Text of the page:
SCUF Gaming Store Hacked To Steal Credit Card Info of 32,000 Customers
Image: SCUF Gaming
SCUF Gaming International, a leading manufacturer of custom PC and console controllers, is notifying customers that its website was hacked in February to plant a malicious script used to steal their credit card information.
SCUF Gaming makes high-performance and customized gaming controllers for PCs and consoles, used by both professional and casual gamers
It has 118 granted patents and 52 other pending patent applications covering key controller areas, including the trigger control mechanism, back control functions and handle, and more.
Over 32,000 customers impacted
SCUF Gaming customers were the victims of a web skimming (also known as e-Skimming, digital skimming, or Magecart) attack.
The attackers later sell it to others on hacking or carding forums or use it in various financial or identity theft fraud schemes.
In this case, the malicious script was deployed on SCUF Gaming’s online store after the attackers gained access to the company’s backend on February 3rd using login credentials belonging to a third-party vendor.
Two weeks later, on February 18th, SCUF was alerted by its payment processor of unusual activity linked to credit cards used on its web store.
The payment skimmer was detected and removed one month later, on March 16th, following what the company calls “a rigorous investigation in partnership with third-party forensic specialists.”
“Our investigation has determined that orders processed via PayPal were not compromised and that the incident was limited to payments or attempted payments via credit card between February 3rd and March 16th,” SCUF Gaming says in breach notification letters sent to affected individuals.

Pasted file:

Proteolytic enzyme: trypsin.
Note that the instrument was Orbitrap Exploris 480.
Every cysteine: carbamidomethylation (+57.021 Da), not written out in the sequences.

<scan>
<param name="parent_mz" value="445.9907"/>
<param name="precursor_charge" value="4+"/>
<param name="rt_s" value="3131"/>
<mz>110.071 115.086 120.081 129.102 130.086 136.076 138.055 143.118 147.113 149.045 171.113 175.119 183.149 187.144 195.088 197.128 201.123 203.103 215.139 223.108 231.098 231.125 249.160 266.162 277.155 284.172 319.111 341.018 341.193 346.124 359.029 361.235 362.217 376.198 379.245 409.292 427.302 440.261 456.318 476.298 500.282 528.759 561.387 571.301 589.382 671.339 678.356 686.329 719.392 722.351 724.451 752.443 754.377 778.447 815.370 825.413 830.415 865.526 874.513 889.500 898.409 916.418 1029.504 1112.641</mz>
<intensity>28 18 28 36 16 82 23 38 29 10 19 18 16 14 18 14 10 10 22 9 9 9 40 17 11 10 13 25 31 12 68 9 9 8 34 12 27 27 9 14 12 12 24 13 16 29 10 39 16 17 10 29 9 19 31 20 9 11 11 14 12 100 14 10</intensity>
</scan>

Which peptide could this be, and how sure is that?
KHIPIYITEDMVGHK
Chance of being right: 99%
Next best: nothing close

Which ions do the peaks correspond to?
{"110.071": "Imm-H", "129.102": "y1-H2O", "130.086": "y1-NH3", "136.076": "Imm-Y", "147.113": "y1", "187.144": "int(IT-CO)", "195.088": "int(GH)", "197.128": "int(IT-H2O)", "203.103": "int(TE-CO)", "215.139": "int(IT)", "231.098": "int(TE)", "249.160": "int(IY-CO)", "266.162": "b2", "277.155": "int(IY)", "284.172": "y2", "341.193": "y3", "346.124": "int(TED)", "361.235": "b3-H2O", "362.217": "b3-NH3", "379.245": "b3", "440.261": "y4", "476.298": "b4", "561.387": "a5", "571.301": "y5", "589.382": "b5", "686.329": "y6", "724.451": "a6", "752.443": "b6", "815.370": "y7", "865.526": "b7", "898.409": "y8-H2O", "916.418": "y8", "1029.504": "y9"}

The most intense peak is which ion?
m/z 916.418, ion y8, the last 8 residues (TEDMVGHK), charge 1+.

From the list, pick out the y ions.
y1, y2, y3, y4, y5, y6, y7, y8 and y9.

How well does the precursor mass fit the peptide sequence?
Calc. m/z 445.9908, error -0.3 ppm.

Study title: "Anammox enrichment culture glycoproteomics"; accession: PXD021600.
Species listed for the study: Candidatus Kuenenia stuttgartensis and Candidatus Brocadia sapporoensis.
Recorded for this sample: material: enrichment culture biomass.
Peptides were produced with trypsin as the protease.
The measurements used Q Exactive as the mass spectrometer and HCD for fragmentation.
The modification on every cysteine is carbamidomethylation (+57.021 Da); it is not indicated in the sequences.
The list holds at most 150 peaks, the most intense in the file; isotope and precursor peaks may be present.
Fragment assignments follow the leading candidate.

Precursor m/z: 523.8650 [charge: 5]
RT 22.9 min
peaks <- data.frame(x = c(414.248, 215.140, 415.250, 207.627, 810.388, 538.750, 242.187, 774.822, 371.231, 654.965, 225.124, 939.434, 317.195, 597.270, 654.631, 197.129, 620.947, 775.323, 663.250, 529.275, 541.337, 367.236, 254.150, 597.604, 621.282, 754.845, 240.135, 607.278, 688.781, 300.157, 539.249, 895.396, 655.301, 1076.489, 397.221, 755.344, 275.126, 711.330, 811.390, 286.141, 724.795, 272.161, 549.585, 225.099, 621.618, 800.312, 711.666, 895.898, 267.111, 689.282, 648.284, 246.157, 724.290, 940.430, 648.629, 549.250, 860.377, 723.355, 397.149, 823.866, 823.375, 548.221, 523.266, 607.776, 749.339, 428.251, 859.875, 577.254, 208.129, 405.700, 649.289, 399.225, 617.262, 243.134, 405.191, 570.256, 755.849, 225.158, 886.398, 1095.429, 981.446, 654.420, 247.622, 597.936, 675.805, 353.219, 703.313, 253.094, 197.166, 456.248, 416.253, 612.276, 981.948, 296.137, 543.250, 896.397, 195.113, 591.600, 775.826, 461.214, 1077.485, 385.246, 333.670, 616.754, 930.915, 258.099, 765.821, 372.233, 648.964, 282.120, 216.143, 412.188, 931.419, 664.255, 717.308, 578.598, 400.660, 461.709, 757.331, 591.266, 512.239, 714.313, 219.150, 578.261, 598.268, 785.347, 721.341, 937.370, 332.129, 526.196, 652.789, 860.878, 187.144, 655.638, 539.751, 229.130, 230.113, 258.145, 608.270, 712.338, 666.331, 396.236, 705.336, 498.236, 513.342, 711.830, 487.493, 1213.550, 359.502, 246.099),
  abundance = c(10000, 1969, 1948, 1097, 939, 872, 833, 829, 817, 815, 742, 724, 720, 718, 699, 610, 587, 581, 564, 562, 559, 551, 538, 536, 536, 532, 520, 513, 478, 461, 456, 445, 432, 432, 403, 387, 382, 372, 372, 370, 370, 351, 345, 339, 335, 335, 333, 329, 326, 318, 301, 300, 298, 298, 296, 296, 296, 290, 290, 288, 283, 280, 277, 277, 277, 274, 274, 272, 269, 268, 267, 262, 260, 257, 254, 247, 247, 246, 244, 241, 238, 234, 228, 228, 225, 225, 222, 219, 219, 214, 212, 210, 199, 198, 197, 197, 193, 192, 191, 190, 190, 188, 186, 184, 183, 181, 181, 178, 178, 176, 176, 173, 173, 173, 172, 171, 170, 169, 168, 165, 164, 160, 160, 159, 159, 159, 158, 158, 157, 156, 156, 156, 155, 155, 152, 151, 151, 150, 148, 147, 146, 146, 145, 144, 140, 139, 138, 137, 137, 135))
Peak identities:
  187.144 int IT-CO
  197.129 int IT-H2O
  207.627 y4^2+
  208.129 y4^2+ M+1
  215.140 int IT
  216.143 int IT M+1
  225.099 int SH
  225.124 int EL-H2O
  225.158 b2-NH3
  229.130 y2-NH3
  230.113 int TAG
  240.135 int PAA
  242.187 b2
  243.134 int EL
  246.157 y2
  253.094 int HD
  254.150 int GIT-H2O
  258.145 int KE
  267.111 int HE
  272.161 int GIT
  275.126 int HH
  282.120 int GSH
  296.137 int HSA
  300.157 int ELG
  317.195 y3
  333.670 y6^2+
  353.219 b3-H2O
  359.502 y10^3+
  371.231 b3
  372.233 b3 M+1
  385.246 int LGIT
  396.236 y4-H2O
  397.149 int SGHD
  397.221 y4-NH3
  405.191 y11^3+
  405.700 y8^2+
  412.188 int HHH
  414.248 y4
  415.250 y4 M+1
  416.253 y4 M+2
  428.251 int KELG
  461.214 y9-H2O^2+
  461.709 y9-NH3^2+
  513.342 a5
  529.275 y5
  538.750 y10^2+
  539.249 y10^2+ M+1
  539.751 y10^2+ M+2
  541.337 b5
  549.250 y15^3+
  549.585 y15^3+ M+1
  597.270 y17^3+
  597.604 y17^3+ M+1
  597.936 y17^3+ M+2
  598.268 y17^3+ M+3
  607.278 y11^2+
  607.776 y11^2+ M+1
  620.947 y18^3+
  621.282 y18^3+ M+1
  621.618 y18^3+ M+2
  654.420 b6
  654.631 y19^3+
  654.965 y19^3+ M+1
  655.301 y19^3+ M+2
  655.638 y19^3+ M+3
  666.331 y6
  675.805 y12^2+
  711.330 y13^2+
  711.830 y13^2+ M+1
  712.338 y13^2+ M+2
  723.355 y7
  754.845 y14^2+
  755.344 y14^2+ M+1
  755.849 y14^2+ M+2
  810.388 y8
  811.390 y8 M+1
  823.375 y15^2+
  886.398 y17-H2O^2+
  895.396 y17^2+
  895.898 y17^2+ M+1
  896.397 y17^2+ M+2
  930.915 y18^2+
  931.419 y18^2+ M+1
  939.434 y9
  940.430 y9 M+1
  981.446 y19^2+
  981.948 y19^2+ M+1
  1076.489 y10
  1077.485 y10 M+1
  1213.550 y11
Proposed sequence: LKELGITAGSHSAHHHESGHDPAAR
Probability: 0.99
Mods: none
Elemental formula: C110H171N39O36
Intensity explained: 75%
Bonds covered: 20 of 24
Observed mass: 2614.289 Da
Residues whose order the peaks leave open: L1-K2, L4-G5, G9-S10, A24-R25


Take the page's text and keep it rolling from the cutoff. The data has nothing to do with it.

“The potentially exposed data was limited to cardholder name, email address, billing address, credit card number, expiration date, and CVV.”
While the company didn’t disclose the number of impacted people in the notification letters, it told the Office of the Maine Attorney General that 32,645 individuals were affected in total.
Customers warned to monitor their bank accounts
SCUF Gaming also emailed customers in May to warn them that their credit card information may have been exposed in a data breach and ask them to watch their bank accounts for suspicious activity.
“This communication does not mean that fraud did or will occur on your payment card account,” SCUF Gaming told affected customers today.
“You should monitor your account and notify your card provider of any unusual or suspicious activity. As a precaution, you may wish to request a new payment card number from your provider.”
On April 10th, SCUF Gaming disclosed another data breach after exposing an “internal development database” containing over 1.1 million customer records with personal and payment information.
A SCUF Gaming spokesperson was not immediately available for comment when contacted by BleepingComputer earlier today.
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